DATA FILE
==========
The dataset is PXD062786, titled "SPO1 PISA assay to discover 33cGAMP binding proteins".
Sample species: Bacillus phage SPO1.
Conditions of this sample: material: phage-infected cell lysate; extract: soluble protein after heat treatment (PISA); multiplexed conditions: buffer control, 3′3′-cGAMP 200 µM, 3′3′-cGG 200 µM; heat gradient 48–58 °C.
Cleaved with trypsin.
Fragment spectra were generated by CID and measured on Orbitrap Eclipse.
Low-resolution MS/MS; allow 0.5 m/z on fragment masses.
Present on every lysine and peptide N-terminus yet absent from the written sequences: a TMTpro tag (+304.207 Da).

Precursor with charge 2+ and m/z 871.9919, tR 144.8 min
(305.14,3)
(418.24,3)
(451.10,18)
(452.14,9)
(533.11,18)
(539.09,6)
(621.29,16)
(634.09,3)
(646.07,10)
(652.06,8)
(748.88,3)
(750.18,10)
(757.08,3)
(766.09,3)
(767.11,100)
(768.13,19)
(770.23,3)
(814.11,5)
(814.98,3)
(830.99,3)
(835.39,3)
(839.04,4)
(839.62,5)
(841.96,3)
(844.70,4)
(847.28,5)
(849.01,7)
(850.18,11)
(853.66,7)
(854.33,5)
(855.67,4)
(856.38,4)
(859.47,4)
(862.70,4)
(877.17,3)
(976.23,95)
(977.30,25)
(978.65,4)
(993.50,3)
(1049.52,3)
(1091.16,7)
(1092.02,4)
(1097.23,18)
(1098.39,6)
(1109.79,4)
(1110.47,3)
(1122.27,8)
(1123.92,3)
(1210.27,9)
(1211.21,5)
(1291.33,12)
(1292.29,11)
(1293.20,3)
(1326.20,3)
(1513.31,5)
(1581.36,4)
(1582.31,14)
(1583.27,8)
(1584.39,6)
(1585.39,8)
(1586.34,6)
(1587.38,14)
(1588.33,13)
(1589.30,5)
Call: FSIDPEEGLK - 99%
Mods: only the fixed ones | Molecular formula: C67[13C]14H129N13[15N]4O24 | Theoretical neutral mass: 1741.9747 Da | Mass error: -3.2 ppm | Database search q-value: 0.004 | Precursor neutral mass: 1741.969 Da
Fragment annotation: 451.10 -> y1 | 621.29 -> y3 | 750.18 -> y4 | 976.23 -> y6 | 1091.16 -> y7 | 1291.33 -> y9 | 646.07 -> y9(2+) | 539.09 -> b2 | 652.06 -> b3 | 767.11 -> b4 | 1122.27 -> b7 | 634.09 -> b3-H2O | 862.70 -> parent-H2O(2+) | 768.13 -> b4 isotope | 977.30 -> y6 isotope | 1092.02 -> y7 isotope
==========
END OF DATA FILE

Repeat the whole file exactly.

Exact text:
The dataset is PXD062786, titled "SPO1 PISA assay to discover 33cGAMP binding proteins".
Sample species: Bacillus phage SPO1.
Conditions of this sample: material: phage-infected cell lysate; extract: soluble protein after heat treatment (PISA); multiplexed conditions: buffer control, 3′3′-cGAMP 200 µM, 3′3′-cGG 200 µM; heat gradient 48–58 °C.
Cleaved with trypsin.
Fragment spectra were generated by CID and measured on Orbitrap Eclipse.
Low-resolution MS/MS; allow 0.5 m/z on fragment masses.
Present on every lysine and peptide N-terminus yet absent from the written sequences: a TMTpro tag (+304.207 Da).

Precursor with charge 2+ and m/z 871.9919, tR 144.8 min
(305.14,3)
(418.24,3)
(451.10,18)
(452.14,9)
(533.11,18)
(539.09,6)
(621.29,16)
(634.09,3)
(646.07,10)
(652.06,8)
(748.88,3)
(750.18,10)
(757.08,3)
(766.09,3)
(767.11,100)
(768.13,19)
(770.23,3)
(814.11,5)
(814.98,3)
(830.99,3)
(835.39,3)
(839.04,4)
(839.62,5)
(841.96,3)
(844.70,4)
(847.28,5)
(849.01,7)
(850.18,11)
(853.66,7)
(854.33,5)
(855.67,4)
(856.38,4)
(859.47,4)
(862.70,4)
(877.17,3)
(976.23,95)
(977.30,25)
(978.65,4)
(993.50,3)
(1049.52,3)
(1091.16,7)
(1092.02,4)
(1097.23,18)
(1098.39,6)
(1109.79,4)
(1110.47,3)
(1122.27,8)
(1123.92,3)
(1210.27,9)
(1211.21,5)
(1291.33,12)
(1292.29,11)
(1293.20,3)
(1326.20,3)
(1513.31,5)
(1581.36,4)
(1582.31,14)
(1583.27,8)
(1584.39,6)
(1585.39,8)
(1586.34,6)
(1587.38,14)
(1588.33,13)
(1589.30,5)
Call: FSIDPEEGLK - 99%
Mods: only the fixed ones | Molecular formula: C67[13C]14H129N13[15N]4O24 | Theoretical neutral mass: 1741.9747 Da | Mass error: -3.2 ppm | Database search q-value: 0.004 | Precursor neutral mass: 1741.969 Da
Fragment annotation: 451.10 -> y1 | 621.29 -> y3 | 750.18 -> y4 | 976.23 -> y6 | 1091.16 -> y7 | 1291.33 -> y9 | 646.07 -> y9(2+) | 539.09 -> b2 | 652.06 -> b3 | 767.11 -> b4 | 1122.27 -> b7 | 634.09 -> b3-H2O | 862.70 -> parent-H2O(2+) | 768.13 -> b4 isotope | 977.30 -> y6 isotope | 1092.02 -> y7 isotope